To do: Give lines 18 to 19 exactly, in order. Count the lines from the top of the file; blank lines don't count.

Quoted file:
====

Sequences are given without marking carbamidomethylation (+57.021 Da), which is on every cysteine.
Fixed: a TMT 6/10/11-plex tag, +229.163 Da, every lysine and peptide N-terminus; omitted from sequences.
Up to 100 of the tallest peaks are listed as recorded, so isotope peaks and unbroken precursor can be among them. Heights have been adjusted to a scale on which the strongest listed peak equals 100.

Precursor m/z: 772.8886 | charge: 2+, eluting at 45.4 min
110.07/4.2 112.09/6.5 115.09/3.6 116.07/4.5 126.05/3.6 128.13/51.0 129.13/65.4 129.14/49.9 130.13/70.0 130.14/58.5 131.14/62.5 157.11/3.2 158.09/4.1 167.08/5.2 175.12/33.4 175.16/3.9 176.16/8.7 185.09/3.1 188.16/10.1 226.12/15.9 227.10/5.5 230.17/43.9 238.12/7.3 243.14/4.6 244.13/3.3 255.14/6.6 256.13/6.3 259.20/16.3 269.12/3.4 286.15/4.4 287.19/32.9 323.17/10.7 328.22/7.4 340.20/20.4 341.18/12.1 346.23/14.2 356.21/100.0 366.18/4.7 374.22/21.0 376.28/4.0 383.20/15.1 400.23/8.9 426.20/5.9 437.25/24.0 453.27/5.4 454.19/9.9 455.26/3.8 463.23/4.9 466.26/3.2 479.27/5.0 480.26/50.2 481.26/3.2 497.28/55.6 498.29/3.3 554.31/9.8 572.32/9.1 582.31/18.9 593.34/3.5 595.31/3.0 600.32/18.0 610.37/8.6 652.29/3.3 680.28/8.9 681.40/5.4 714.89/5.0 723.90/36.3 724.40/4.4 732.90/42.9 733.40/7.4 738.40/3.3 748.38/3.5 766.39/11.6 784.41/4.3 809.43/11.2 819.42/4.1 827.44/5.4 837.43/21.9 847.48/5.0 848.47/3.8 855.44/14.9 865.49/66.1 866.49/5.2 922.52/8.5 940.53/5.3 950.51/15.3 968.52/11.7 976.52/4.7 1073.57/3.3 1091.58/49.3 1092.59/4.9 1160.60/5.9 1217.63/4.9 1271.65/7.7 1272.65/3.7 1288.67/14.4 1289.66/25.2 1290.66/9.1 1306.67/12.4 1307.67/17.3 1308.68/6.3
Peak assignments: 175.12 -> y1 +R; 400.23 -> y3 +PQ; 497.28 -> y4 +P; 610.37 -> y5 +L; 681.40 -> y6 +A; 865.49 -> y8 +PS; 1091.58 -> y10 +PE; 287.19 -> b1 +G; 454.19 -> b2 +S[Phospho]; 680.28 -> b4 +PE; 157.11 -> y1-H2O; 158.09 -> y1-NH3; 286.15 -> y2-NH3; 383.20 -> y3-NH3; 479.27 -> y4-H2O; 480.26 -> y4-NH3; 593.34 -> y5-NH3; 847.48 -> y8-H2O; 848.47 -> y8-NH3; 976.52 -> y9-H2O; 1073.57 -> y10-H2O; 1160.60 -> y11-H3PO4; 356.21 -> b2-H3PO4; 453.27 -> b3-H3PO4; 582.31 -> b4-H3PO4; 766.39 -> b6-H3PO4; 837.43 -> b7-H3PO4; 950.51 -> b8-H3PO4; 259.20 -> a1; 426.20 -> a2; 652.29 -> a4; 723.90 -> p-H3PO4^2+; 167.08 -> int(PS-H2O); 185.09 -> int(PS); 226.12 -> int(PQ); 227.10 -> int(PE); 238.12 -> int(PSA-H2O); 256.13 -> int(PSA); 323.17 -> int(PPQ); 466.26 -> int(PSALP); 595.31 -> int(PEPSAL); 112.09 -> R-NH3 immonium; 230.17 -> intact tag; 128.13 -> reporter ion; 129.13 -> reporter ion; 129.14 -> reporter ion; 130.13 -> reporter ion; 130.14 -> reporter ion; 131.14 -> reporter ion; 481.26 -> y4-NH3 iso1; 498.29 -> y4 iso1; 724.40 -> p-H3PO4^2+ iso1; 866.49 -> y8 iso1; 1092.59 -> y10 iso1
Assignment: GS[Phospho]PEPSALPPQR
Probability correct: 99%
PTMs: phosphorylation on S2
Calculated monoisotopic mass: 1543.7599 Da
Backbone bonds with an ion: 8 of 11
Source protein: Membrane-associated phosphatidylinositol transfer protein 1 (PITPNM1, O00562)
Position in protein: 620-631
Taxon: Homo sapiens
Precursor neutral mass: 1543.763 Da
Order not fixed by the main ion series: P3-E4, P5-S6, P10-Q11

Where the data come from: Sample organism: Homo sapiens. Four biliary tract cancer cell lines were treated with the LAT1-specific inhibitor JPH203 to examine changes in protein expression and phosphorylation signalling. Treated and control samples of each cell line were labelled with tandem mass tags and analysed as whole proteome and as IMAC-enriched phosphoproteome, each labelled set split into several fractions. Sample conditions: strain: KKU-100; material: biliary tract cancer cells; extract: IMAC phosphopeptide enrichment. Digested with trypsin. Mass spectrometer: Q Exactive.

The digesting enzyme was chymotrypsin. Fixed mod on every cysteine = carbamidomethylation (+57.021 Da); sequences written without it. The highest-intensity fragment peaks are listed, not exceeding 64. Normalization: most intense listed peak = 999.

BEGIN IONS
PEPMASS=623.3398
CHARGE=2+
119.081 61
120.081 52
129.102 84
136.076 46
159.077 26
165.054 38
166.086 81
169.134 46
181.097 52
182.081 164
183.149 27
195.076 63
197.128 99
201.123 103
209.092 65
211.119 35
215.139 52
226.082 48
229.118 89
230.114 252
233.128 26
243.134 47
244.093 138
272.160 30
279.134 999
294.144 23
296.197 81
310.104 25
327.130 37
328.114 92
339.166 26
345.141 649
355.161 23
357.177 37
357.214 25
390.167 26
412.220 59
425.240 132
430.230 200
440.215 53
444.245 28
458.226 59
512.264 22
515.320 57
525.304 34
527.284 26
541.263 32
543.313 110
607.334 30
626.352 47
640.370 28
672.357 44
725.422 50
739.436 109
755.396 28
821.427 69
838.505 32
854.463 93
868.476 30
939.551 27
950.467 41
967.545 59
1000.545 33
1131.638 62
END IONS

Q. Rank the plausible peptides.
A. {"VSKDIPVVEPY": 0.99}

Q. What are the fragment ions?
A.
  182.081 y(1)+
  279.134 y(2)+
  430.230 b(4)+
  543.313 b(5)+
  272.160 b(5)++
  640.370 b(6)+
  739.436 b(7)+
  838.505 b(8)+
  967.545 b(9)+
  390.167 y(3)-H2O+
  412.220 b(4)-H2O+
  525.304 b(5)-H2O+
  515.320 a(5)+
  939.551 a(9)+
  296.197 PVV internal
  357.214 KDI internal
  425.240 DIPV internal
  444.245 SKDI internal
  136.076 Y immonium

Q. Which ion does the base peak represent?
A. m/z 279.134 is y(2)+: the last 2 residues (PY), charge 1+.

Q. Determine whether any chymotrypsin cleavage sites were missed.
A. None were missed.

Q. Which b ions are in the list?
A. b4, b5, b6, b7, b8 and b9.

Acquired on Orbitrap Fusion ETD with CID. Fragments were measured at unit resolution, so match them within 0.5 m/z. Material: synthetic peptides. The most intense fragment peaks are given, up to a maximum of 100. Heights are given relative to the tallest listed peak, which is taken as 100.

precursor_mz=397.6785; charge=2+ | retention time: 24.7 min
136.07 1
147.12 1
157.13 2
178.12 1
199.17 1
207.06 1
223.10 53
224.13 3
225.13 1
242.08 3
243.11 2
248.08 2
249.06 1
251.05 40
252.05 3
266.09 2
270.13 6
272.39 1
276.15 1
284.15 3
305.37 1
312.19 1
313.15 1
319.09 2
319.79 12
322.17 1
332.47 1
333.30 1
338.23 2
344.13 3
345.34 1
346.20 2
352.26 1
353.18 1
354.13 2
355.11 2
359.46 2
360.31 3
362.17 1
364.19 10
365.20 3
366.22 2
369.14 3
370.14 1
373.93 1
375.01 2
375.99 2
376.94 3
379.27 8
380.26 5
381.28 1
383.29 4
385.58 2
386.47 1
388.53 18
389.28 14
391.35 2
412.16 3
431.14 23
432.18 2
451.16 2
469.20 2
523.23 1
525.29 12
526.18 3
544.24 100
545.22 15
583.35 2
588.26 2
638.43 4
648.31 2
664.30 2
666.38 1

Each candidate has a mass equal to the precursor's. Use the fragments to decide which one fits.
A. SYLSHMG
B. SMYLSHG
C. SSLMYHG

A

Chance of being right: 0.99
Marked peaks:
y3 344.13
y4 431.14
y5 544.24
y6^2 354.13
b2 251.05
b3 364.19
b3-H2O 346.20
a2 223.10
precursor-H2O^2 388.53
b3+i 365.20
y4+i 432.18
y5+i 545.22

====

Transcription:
The digesting enzyme was chymotrypsin. Fixed mod on every cysteine = carbamidomethylation (+57.021 Da); sequences written without it. The highest-intensity fragment peaks are listed, not exceeding 64. Normalization: most intense listed peak = 999.

BEGIN IONS